Local elections are more than just a temperature check

The lost decade of Tory austerity has hit the foundations of public services in our country and starved our communities of vital investment needed to recover after the financial crash. For millions it has been Labour in local government that has been the last line of defence – and you’d expect that. But more so, it has been our grassroots government that has given hope in hard times, driven forward growth and offered real examples of what Labour can achieve in power.

Our movement collectively owes our councillors, mayors and police and crime commissioners a great debt of gratitude and respect. It is therefore important then that the forthcoming elections are treated with the importance they deserve as we look down the dark tunnel of a further five years of Tory rule. Given the aftermath of Labour’s general election defeat, campaigns for leader and deputy leader have begun in earnest, but for many the long campaign to rebuild after the general election will come much sooner.

May 7th will see 118 English council elections – including 34 metropolitan councils, some covered by metro and directly elected mayors – as well as 40 police and crime commissioner elections. And there will also be the not so small issue of the London mayoral and London assembly elections.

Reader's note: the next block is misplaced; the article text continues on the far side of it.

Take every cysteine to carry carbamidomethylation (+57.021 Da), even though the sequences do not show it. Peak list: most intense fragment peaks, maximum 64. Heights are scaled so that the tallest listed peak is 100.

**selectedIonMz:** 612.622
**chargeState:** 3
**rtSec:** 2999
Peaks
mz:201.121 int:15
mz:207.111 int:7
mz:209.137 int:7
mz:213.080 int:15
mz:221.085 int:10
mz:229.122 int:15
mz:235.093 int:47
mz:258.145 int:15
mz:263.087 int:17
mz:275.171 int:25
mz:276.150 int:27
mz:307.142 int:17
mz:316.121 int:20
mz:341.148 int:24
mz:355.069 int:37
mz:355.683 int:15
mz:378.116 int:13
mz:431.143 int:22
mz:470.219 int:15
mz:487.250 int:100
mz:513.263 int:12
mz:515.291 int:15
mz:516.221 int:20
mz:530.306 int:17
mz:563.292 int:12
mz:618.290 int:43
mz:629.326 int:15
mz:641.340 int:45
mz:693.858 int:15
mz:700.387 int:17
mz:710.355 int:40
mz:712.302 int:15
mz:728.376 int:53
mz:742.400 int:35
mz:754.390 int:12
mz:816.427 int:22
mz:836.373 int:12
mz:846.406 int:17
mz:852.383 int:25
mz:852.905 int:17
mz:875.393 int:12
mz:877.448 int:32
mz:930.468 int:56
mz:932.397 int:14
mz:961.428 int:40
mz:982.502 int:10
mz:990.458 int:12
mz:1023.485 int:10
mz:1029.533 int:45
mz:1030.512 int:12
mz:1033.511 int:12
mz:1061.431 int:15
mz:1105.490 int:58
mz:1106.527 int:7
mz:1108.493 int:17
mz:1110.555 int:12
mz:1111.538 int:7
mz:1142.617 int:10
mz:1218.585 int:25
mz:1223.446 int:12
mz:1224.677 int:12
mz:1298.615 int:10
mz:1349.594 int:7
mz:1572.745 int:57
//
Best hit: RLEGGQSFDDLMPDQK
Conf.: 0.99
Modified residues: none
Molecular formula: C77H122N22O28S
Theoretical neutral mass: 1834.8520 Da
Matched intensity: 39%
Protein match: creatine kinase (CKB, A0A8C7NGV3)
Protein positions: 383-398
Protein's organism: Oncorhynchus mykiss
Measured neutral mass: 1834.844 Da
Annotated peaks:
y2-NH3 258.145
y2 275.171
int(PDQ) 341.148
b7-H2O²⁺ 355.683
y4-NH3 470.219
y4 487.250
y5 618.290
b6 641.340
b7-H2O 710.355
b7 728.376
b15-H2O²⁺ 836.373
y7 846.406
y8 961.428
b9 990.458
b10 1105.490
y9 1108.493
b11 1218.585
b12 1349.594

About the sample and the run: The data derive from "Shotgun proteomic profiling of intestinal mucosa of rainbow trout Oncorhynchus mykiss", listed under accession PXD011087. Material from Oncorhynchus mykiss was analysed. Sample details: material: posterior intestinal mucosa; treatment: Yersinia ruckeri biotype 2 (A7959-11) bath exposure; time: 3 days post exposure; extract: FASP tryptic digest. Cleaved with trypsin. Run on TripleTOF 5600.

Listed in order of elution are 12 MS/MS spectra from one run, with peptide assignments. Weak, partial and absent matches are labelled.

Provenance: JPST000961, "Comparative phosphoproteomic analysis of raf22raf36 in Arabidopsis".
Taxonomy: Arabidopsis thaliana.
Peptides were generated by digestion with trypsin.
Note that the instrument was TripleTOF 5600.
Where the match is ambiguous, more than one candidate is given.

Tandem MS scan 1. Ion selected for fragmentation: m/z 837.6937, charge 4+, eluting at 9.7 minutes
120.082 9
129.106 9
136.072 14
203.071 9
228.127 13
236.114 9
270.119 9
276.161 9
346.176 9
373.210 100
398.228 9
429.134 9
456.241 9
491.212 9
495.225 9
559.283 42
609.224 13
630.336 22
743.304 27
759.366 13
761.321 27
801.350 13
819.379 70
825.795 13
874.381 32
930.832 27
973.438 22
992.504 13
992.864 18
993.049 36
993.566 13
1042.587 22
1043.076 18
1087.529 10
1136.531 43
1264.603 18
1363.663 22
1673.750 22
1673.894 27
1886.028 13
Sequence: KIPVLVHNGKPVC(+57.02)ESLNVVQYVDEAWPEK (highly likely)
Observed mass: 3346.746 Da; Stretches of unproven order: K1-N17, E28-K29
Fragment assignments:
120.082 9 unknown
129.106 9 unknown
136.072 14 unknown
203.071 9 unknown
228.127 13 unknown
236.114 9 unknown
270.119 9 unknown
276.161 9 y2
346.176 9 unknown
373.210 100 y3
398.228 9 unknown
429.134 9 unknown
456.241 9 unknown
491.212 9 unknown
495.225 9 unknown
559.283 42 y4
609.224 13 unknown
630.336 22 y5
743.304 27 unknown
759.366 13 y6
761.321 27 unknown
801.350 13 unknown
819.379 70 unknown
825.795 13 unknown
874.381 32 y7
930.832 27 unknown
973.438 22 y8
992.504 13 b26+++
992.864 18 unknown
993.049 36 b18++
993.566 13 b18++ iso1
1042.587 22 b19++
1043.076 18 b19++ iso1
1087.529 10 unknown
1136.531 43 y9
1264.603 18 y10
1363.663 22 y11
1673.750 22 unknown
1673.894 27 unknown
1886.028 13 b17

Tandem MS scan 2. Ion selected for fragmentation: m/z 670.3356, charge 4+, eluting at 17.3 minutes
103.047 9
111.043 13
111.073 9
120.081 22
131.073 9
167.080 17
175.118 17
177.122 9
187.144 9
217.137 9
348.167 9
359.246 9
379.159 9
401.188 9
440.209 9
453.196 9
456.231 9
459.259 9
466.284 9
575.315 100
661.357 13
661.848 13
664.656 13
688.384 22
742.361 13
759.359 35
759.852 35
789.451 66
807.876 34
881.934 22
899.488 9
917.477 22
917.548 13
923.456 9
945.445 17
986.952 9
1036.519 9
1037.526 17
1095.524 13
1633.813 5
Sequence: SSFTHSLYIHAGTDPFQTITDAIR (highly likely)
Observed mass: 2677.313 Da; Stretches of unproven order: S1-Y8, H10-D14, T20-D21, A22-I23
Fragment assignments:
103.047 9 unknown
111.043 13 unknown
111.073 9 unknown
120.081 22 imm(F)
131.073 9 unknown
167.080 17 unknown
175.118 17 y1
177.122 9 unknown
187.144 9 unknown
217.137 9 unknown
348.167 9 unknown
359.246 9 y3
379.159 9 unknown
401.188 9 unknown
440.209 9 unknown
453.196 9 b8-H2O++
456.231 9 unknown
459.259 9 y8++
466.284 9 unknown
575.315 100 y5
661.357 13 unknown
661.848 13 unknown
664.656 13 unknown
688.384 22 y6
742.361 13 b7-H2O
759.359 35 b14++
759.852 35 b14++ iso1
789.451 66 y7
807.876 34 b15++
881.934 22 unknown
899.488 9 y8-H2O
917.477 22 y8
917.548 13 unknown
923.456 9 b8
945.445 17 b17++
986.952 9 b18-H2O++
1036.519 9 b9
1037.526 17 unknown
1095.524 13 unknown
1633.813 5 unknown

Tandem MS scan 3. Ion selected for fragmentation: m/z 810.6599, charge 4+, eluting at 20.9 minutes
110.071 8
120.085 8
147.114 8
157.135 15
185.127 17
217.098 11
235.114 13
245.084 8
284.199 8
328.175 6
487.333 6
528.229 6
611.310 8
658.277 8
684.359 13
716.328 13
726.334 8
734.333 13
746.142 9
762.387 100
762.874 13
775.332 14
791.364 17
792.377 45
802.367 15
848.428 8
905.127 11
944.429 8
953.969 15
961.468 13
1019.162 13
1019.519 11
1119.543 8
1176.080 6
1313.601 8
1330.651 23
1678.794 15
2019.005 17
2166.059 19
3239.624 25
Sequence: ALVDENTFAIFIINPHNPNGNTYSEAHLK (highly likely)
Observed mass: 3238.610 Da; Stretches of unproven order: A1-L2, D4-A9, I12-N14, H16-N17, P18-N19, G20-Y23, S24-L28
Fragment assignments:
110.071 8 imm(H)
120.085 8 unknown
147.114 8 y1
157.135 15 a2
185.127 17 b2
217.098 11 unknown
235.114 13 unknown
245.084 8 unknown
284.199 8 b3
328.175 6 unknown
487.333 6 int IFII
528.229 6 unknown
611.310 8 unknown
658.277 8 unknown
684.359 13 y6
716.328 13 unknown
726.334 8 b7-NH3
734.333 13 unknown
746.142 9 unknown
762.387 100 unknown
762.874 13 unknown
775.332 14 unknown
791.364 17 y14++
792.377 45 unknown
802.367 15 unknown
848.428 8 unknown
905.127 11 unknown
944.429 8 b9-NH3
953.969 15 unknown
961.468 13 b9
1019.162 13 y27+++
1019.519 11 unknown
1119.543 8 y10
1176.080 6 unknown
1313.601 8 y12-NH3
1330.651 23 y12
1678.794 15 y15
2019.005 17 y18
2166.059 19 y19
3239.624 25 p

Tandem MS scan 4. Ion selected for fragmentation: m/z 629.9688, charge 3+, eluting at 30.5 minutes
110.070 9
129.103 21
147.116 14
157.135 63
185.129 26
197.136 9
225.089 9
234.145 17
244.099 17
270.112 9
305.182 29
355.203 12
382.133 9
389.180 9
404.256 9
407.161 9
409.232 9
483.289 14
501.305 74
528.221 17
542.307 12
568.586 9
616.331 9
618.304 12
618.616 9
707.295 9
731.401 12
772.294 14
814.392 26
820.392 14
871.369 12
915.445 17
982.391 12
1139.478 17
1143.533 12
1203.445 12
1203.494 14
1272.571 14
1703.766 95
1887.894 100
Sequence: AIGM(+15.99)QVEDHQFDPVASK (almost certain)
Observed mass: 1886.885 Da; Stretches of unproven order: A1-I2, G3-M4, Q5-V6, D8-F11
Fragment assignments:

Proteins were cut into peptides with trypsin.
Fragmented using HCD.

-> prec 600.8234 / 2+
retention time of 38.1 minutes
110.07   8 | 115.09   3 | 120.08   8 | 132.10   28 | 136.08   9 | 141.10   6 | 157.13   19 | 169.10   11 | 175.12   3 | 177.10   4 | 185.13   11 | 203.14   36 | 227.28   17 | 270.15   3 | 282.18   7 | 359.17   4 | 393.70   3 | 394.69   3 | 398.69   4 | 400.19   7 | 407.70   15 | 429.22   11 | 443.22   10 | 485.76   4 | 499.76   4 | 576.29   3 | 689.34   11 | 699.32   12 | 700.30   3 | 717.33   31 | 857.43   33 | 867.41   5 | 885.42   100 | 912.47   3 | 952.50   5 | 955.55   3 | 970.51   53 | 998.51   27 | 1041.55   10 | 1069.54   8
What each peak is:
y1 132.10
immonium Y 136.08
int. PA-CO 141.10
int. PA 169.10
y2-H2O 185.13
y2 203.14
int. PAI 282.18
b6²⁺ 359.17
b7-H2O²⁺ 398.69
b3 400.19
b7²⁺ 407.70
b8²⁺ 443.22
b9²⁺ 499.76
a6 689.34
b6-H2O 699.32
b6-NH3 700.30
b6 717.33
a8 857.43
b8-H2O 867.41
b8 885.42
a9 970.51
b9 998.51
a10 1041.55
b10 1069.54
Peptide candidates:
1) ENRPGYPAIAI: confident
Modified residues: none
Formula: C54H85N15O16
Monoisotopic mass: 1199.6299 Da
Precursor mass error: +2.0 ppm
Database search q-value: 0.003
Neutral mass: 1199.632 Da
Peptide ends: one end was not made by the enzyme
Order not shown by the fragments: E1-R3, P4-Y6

In the midst of all these pressing elections we must take the commitment to grassroots government further. It is not enough to acknowledge that the work they do locally and regionally when, nationally, Labour sits in the cold of opposition. For Labour to change the country we must have a new power settlement too, where the best of Labour is trusted to do more, free from centralised command and control.

And if we are to rebuild trust with the electorate, it is stating the obvious but it won’t be achieved simply by changing the leadership. It must be rooted in community and built from the ground up. A programme of radical localism supporting devolution and decentralisation. It goes beyond resources – though vital as they are – to culture and how we do things.

The leadership contest allows the platform to progress these ideas, and to demonstrate that our councillors are front and centre of a future new settlement. It’s a good job too, as with the timetable now set the new leader and deputy will be announced four days after nominations open for the May elections.

These elections are not simply a temperature check, they are much more important. They mean that at least some will see the benefit of Labour in power. And that the best of our movement is leading from the front, showing the difference that Labour can make and helping to win the country for a future Labour government.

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